A child who doesn’t complete homework will get bad grades, missed playtime, supervised homework time or all of the above.

When to Ground Your Child

In my opinion, grounding is used way too often and becomes ineffective when used regularly and for too long a time. However, if a child repeats the same behavior time and time again, it might be necessary to ground her in order for her to get a chance to reset her own system.

Does this sound complicated? It might take some practice but it’s all common sense.  I promise, it will not be long until your child develops her own inner, self-regulating scale. How long depends a lot on how persistent you are as a parent. When it works, don’t stop. It works because you keep doing it.


A Letter To the Parent of a Teen

thank-you-letterHow are you? Is your teenage child driving you crazy with worry? Do you feel like a failure? Do you lay awake at night wondering what happened to you and your child as you seem to move further apart? Will things ever return to the way they used to be?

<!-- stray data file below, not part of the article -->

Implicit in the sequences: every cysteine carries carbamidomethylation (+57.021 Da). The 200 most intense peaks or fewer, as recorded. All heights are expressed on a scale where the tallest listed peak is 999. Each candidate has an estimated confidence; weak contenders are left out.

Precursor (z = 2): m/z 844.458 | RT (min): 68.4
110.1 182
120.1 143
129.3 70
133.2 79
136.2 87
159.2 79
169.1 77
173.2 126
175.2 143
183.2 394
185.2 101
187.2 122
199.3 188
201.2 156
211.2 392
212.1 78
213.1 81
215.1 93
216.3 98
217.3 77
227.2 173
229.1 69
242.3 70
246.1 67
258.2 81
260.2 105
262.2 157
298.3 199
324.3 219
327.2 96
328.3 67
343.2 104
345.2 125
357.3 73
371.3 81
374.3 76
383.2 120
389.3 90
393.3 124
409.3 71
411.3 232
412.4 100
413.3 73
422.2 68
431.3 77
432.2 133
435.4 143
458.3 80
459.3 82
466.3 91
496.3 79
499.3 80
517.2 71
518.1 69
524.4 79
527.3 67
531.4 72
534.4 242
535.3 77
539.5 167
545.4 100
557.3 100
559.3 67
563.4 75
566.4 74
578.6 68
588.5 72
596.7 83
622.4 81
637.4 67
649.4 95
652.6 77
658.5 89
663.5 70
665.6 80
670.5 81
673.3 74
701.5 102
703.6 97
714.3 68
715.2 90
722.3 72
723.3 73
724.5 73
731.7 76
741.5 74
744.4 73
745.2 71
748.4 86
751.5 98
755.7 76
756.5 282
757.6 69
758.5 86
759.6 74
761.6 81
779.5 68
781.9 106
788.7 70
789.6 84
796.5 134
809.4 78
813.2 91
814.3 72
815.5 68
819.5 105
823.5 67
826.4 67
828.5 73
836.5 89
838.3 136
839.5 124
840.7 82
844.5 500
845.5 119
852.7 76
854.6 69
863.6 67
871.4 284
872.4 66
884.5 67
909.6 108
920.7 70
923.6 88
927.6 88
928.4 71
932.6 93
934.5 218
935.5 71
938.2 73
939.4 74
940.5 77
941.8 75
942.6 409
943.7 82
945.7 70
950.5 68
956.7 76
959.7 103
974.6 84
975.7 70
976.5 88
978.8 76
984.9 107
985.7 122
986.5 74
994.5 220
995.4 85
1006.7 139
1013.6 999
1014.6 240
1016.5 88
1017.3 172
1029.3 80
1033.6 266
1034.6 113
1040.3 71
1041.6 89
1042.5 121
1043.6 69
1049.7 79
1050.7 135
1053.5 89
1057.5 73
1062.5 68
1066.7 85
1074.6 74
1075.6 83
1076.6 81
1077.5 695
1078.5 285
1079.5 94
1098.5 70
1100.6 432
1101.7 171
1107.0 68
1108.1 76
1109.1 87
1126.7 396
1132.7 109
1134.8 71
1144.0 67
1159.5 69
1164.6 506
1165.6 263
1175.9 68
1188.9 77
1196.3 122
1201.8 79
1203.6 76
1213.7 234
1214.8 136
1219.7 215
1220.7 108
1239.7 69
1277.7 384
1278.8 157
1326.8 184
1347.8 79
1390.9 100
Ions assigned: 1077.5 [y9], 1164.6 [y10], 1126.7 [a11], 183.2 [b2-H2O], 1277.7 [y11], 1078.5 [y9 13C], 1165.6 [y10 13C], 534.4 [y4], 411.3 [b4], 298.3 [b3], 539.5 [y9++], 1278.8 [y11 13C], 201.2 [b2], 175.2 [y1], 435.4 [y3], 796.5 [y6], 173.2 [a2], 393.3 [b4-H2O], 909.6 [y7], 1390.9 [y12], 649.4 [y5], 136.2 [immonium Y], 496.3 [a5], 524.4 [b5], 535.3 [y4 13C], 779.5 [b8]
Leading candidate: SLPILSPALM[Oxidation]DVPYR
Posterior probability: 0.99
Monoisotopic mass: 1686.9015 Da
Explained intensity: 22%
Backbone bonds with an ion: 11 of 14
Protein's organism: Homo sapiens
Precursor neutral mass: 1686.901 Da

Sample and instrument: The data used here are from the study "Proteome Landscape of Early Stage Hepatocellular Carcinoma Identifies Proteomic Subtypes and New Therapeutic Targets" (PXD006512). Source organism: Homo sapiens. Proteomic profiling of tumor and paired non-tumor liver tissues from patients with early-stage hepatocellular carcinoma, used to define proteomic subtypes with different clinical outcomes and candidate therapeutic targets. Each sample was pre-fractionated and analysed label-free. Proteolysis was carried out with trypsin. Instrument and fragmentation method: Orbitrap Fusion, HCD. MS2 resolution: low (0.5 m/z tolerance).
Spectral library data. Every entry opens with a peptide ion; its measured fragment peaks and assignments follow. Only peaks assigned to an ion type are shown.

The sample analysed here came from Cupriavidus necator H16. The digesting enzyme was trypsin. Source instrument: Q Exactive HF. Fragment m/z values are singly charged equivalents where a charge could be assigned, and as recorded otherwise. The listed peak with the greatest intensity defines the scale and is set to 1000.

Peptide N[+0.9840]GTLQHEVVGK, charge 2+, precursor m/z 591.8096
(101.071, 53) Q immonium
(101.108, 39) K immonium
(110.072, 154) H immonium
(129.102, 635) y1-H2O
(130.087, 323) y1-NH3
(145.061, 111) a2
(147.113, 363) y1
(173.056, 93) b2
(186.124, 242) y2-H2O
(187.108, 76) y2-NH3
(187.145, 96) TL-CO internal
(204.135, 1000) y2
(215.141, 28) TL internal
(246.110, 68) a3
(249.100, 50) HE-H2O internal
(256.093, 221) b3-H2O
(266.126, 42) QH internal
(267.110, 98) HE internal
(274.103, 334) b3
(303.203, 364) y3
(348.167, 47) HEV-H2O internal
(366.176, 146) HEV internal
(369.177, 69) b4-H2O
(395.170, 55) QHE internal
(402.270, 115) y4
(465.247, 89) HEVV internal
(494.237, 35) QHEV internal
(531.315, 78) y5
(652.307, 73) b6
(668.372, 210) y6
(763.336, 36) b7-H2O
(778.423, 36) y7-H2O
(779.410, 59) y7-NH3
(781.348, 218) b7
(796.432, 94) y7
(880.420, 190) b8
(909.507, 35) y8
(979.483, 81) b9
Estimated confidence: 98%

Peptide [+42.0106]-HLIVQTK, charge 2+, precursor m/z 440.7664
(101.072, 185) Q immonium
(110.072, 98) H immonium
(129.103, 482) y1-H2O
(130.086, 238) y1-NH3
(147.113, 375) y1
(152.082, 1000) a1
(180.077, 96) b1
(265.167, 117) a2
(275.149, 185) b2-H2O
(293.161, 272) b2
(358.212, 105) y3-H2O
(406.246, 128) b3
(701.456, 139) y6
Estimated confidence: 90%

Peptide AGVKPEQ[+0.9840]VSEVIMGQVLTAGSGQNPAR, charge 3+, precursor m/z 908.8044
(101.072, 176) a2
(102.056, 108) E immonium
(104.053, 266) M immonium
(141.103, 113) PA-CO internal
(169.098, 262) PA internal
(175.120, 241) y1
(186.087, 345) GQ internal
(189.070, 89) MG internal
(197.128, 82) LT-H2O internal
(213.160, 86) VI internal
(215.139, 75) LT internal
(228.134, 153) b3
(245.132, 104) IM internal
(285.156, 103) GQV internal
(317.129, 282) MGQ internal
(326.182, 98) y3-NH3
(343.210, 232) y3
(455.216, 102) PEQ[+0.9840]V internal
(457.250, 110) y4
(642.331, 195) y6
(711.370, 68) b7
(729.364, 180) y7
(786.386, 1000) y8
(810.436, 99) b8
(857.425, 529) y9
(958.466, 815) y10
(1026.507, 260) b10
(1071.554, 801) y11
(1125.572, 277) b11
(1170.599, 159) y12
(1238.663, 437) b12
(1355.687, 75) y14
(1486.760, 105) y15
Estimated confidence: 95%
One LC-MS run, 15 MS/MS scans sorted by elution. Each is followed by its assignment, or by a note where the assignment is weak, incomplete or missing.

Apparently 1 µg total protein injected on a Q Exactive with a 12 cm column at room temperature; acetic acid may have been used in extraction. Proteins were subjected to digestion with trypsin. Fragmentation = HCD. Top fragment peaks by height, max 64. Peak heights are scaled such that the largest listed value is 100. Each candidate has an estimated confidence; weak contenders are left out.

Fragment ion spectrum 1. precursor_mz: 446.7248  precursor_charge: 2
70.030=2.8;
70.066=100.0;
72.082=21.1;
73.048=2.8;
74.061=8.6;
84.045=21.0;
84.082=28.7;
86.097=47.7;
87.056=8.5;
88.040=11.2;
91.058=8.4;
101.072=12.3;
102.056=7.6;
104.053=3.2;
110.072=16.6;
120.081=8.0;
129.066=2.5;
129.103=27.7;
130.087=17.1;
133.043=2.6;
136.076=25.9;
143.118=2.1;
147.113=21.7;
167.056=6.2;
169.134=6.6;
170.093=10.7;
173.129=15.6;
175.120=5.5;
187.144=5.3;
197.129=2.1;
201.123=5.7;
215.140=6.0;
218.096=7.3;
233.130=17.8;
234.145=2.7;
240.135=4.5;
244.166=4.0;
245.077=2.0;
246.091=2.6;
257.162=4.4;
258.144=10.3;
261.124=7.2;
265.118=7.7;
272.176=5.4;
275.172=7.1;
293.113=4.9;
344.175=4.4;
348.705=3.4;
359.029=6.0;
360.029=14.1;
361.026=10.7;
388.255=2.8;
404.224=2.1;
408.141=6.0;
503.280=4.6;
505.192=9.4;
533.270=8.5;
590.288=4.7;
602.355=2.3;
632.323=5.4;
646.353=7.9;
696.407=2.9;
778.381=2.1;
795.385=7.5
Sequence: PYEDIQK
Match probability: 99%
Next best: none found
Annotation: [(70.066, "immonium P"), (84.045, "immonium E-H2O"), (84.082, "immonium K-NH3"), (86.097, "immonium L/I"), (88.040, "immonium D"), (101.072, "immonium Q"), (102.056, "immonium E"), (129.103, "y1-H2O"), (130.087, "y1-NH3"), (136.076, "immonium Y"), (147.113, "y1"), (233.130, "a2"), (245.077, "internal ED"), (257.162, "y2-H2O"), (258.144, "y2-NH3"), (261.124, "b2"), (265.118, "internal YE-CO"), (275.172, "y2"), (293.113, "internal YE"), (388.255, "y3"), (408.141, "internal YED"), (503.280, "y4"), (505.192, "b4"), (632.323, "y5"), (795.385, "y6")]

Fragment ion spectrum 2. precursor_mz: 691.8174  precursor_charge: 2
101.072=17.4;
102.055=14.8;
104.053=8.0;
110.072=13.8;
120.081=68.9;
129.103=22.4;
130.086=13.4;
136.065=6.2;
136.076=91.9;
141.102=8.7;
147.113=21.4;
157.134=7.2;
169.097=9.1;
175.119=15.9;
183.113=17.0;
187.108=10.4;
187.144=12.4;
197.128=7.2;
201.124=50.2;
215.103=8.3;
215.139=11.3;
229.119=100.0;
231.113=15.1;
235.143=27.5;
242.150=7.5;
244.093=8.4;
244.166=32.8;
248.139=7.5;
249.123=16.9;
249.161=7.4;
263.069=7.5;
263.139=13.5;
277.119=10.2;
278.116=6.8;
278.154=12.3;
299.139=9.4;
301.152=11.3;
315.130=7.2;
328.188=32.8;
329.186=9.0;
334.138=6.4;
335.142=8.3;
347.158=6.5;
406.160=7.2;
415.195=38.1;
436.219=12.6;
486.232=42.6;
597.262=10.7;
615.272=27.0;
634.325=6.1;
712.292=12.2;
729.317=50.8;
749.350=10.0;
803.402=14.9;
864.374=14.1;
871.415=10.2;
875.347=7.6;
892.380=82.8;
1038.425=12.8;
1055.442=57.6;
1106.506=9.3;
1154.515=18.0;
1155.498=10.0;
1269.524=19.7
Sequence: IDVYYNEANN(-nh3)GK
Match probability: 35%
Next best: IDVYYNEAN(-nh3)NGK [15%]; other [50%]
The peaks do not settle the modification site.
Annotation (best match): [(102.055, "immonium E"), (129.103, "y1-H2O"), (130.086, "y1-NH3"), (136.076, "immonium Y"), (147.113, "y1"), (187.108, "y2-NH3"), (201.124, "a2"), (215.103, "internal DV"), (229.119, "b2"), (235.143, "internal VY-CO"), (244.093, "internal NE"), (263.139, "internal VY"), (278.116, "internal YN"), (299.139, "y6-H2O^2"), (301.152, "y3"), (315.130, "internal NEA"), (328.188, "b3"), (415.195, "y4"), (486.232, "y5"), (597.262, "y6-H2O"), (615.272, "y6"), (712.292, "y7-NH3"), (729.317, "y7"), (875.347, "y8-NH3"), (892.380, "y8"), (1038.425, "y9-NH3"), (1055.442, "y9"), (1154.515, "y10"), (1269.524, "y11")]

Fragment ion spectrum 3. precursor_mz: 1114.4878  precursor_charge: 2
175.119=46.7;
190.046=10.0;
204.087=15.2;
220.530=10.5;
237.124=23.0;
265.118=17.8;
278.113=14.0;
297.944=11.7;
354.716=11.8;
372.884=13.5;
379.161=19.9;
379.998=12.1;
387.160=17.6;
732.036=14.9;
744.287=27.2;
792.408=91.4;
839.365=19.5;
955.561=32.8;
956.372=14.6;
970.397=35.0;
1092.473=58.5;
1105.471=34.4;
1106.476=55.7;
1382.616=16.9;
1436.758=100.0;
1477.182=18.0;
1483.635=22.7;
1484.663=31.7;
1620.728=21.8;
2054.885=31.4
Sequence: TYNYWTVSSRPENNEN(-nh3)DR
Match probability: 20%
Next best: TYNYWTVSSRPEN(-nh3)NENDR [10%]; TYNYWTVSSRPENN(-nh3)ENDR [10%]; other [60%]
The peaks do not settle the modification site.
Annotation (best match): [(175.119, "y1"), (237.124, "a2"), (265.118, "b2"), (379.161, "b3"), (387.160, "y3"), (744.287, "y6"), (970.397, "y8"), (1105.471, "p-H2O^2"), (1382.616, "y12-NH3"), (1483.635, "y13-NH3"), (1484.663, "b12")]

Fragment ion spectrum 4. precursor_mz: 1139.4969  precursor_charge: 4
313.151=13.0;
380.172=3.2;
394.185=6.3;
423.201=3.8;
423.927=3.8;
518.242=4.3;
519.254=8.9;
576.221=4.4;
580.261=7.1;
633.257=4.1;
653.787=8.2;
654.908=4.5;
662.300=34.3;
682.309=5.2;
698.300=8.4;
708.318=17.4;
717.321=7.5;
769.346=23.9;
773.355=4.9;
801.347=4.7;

The answer to my last question is, probably not. Have you ever seen a magician place an object in a hat, wave a wand and something totally different will appear? That’s what happens to a parent-child relationship during these years. It enters looking like one thing and reappears looking totally different.  It takes a lot of waiting and wand waving to get there. It takes a ton of work for your child to transform.

Between the ages of twelve and twenty four (give or take a few years) you will wave your wand until you’re exhausted. Each time you reach into the hat, you might pull out something unrecognizable. Place it back in the hat and continue your work.

One day you’ll see something you recognize. It’s different but it is precious. You didn’t give up. But don’t take credit for all of the work. Your child transformed. In a very dark, at times very scary place he transformed. He did the work. Most of the time with your help. Sometimes in spite of your help.